Oracle: Safe bet in a cautious market
This technology bellwether is a cash machine and a solid play in an uncertain environment.
Oracle (ORCL), the database and business software giant, reported its fiscal fourth-quarter results last week and we wanted to circle back and take a closer look.
The technology bellwether delivered better-than-expected results and guided a bit above the consensus for the current quarter, but more than anything it showed that its large corporate customers are continuing to spend on IT infrastructures.
As was the case with the prior quarter, Oracle's core software business, which is largely driven by agreements with large corporate customers to maintain their databases and other applications, remained strong.
Meanwhile the hardware business it picked up via its acquisition of Sun Microsystems reported lower sales year-over-year, but its first sequential increase since the company came under the Oracle umbrella.
Oracle earned $3.45 billion, or 69 cents per share, for the three months ending in May. That compared to income of $3.2 billion, or 62 cents per share, at the same time last year.
Oracle remains a cash machine. Its operating cash flow grew to a record $13.7 billion for the full fiscal year, while free cash flow equaled $13.1 billion, up 22% from the previous year. The company ended the quarter with nearly $31 billion in cash and marketable securities.
Oracle's board agreed to return some of that cash to shareholders by approving an additional $10 billion stock repurchase authorization, which comes on top of the $3.2 billion it had left in its prior program. The board also declared a quarterly dividend of 6 cents per share.
Overall, this was another solid quarter that helped diffuse the notion that large companies are slashing their IT budgets, particularly the ones headquartered in Europe.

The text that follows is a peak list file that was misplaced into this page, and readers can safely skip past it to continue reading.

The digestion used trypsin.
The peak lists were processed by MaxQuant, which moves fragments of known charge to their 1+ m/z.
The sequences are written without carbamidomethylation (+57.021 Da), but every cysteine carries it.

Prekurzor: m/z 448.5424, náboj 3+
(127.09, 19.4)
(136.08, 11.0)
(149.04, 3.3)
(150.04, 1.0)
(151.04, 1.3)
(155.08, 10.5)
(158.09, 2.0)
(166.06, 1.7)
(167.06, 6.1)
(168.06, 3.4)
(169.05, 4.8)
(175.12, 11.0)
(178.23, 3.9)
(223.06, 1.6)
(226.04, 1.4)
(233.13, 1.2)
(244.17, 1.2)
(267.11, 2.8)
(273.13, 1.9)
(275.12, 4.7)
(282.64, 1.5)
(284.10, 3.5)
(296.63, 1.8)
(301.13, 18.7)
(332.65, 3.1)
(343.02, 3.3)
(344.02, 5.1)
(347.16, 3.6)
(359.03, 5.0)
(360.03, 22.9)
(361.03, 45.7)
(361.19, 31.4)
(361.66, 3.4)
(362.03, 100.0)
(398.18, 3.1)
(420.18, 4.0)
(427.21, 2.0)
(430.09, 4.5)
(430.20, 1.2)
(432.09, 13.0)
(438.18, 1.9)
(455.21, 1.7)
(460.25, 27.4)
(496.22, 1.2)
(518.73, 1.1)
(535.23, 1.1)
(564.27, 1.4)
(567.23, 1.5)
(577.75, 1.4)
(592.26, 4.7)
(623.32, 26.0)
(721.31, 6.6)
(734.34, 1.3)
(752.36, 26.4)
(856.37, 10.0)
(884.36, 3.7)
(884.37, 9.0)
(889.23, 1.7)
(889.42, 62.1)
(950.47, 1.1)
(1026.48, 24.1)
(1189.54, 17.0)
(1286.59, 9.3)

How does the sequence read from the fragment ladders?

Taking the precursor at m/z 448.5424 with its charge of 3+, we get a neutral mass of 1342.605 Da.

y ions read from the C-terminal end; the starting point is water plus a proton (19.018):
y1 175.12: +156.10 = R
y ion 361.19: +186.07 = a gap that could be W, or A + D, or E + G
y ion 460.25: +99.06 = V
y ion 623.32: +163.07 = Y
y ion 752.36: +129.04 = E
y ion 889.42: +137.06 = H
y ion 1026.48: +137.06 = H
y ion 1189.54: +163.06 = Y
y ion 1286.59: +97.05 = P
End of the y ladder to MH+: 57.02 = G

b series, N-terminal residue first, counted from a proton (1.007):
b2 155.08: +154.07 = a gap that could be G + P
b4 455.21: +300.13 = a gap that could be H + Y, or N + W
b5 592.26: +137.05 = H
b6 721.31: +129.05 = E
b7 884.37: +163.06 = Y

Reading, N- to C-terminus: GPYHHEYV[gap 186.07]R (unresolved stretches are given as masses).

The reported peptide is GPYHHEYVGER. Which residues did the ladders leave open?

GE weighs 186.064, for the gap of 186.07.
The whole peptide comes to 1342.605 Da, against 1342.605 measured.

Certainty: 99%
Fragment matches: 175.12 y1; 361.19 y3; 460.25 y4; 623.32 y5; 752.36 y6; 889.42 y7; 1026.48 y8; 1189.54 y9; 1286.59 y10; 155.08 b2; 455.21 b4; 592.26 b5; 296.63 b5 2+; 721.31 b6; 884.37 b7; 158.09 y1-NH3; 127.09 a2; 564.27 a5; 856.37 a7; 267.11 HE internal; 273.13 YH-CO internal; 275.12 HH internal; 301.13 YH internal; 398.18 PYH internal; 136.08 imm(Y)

There are plenty of large European companies that derive much of their revenue from beyond the continent -- think of drug makers like Novo Nordisk and Bayer AG or automakers BMW and Mercedes -- that aren't going to sit still because Europe's economy is wobbling.
We view Oracle as a solid large cap tech stock, but not a hyper-growth kind of company. It does have the reputation of having one of the best sales forces in the industry.
It also has a CEO in Larry Ellison that isn't afraid to spend a few billion to buy companies he thinks can grow his empire. The jury is still out on the Sun deal, and one never knows when his trigger finger might get itchy again, but the past acquisitions of Seibel and PeopleSoft have worked out.
As a large cap tech stock, Oracle's stock isn't likely to outperform a hot upstart when sentiment is bullish, but in a period when the mood of investors can best be described as "cautious," it can be a relatively safe bet.
Trading at less than 10 times the consensus earnings-per-share estimate for the year ending May 31, 2014, the stock is not particularly expensive. In the past it has traded at an average of around 14 times future earnings.
Using a more modest 12 times multiple would suggest the stock has the potential to trade to $40 in an expanding economy; even an 11 times multiple puts it in the mid $30s, which is probably a more reasonable target given modest anticipated global economic growth.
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John Stumpf acknowledges that growth has been slow, but he says he's still optimistic.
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